Small Cell Forum (SCF) has published the PHY API for 5G to stimulate a competitive ecosystem for vendors of 5G small cell hardware, software and equipment. The PHY API provides an open and interoperable interface between the physical layer and the MAC layer. 3G and LTE versions are already used in most small cells today.
The specification has been developed through a successful collaboration of companies from across the small cell eco-system, including; Intel, Qualcomm Technologies, Inc., Airspan Networks and Picocom Technology.
5G FAPI is an initiative within the small cell industry to encourage competition and innovation among suppliers of platform hardware, platform software and application software by providing a common API around which suppliers of each component can compete. By doing this, SCF provides an interchangeability of parts ensuring that the system vendors can take advantage of the latest innovations in silicon and software with minimum barriers to entry, and the least amount of custom re-engineering.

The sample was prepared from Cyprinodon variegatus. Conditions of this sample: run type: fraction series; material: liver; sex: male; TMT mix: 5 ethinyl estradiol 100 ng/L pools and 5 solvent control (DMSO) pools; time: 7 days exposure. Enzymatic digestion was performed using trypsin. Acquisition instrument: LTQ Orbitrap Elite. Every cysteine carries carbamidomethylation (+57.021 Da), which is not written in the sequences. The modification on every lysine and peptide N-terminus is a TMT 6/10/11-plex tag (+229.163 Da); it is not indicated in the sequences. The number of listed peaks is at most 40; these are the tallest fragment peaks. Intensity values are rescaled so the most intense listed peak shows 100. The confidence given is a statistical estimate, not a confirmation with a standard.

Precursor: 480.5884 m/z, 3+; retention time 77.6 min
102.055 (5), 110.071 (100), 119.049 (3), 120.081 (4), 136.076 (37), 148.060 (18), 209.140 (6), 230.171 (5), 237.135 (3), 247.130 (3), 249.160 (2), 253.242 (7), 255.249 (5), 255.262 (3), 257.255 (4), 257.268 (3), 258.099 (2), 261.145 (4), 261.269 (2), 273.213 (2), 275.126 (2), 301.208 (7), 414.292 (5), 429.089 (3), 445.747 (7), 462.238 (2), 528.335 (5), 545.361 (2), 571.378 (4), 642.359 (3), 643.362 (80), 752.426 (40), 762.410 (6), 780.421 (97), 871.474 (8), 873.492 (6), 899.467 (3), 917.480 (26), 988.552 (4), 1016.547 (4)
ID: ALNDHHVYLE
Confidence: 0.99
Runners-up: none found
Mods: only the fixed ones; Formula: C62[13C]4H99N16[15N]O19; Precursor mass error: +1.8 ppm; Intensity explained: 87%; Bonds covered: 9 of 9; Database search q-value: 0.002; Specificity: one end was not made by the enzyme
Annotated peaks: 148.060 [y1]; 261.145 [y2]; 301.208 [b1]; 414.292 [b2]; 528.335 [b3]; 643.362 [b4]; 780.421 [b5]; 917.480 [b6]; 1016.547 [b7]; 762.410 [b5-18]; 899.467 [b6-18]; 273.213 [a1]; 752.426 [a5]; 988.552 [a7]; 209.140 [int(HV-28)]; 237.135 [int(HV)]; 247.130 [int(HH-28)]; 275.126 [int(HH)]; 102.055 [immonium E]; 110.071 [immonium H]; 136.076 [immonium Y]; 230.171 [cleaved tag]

Operators are looking for a radically different cost model for 5G networks, one that relies on interoperability and an open, competitive ecosystem. As networks are disaggregated, a critical interface is the fronthaul between a distributed unit (DU) for radio functions and a centralised unit (CU) for protocol stacks and baseband functions. Open specifications such as SCF’s FAPI will enable operators to mix and match protocol stacks, basebands and radios from different vendors, and realize the benefits of deploying disaggregated, virtualized RAN (vRAN) networks.
“The economic success of 5G is reliant on interoperable multivendor networks, which require open interfaces at both silicon and network level,” said David Orloff, Chair of Small Cell Forum. “These uniform specifications for equipment and interfaces will enable limitless flexibility in how cells are deployed and which form factors and suppliers are included. Specifications such as 5G FAPI are key to accelerating the progress towards fully deployable, commercially viable dense 5G networks.”
The Forum also maintains the widely adopted FAPI specifications for 3G and LTE, as well as networked FAPI (nFAPI) for LTE supporting a MAC/PHY functional split, a key enabler for virtualisation of higher layer base station functions. In 5G this split point was also identified by 3GPP and called split option 6.
The Forum’s motivation for defining nFAPI in LTE was to establish a scalable ecosystem with a converged approach to virtualization across multiple suppliers, and the continued adoption of NFV/SDN make this is even more crucial for 5G. As such, the Forum plans to expand 5G FAPI to operate across split option 6 as 5G nFAPI.